According to NICE, people who are diagnosed with a chronic physical health problem such as diabetes are 3 times more likely to be diagnosed with depression than people without it.
Depression can have a serious impact on a person’s wellbeing and their ability and motivation to self-manage their condition.
Depression is the most common psychiatric disorder witnessed in the blood sugar community.
People with blood sugar suffering from depression are at greater risk of suffering from an episode of diabetic burnout which collectively can have adverse effects on physical health and potentially instigate more long term complications both to do with diabetes and independent from the condition.
What exactly is depression?
Depression is the term given when an individual experiences a number of symptoms including:
- Persistent sadness or anxiety, a feeling of hollowness
- An overriding feeling of hopelessness and negativity
- Feeling helpless and powerless to change your situation
- Loss of interest in activities or pleasures
- Lower energy and increased fatigue
- Insomnia, oversleeping, awakening early in the morning
- Concentration problems, memory problems and indecisiveness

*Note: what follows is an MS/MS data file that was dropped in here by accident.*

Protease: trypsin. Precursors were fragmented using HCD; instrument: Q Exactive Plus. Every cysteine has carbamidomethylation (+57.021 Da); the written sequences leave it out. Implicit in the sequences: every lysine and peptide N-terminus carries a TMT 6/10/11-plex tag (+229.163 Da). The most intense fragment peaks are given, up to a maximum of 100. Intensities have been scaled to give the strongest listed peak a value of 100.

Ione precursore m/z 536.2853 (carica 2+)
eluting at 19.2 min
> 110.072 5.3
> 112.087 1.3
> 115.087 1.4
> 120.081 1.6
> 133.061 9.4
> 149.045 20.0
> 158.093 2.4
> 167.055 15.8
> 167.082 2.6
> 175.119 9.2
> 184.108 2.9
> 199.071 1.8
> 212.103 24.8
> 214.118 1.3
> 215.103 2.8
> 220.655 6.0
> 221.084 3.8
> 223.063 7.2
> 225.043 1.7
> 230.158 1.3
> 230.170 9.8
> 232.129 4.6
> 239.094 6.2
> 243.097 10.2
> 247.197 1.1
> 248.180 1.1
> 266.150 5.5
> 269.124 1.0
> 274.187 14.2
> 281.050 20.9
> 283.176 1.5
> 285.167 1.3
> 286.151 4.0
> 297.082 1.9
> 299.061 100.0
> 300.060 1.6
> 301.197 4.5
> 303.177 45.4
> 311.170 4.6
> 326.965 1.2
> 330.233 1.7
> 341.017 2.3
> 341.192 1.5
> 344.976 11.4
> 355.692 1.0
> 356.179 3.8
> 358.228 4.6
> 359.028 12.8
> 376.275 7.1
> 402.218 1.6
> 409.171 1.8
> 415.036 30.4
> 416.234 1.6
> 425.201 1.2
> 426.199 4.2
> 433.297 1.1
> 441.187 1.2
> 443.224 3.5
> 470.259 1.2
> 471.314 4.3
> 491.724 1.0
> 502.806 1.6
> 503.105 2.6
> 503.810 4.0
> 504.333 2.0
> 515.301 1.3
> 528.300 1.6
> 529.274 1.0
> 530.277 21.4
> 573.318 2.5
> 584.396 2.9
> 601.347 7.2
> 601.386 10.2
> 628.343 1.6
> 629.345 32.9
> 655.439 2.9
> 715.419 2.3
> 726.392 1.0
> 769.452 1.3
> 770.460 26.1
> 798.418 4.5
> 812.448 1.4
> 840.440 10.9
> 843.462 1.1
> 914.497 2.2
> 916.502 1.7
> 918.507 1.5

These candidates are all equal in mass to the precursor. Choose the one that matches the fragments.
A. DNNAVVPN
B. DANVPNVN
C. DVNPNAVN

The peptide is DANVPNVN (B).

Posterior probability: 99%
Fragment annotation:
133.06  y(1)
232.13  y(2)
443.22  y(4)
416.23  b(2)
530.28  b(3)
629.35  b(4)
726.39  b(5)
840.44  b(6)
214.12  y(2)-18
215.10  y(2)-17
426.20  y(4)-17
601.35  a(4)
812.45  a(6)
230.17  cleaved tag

- Dwelling on death or suicide
- Weight change and decreased or increased appetite
A diagnosis of depression is made if many of these symptoms are present, continuously, for a minimum of two weeks.
For people with blood sugar, dealing with a lifelong condition and managing the risk of complications can seem like an overwhelming task, particularly for newly diagnosed patients.
Many diabetics struggle to cope with the requirements, feeling overwhelmed and unmotivated.
If diabetes is not faced with an attitude of perseverance and defiance, often depression will prevail.
Depression is the perception of life situations as undesirable. Often, when individuals are faced with adverse events or conditions, they spend huge amounts of effort trying to escape or deny such circumstances.
Avoiding unpleasantness and expending energy trying to minimize discomfort can cause symptoms of depression.
The vicious cycle of depression
How can depression affect diabetes?
Research has found that people who suffer from both blood sugar and depression have poorer metabolic and glycemic control which has, in turn, been found to intensify symptoms of depression.
Additionally, anti-depressants have been found to have hypoglycaemic effects causing serious problems for self-management.
It has previously been reported that depressed people with blood sugar are likely to adherence to medication and diet regimens and subsequently have a reduction in quality of life and increased health care expenditure.
Research has shown that by addressing depression, glycemic control is enhanced, mood and quality of life is significantly improved.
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The statement and product have not been evaluated by the FDA to diagnose, treat, cure or prevent any disease.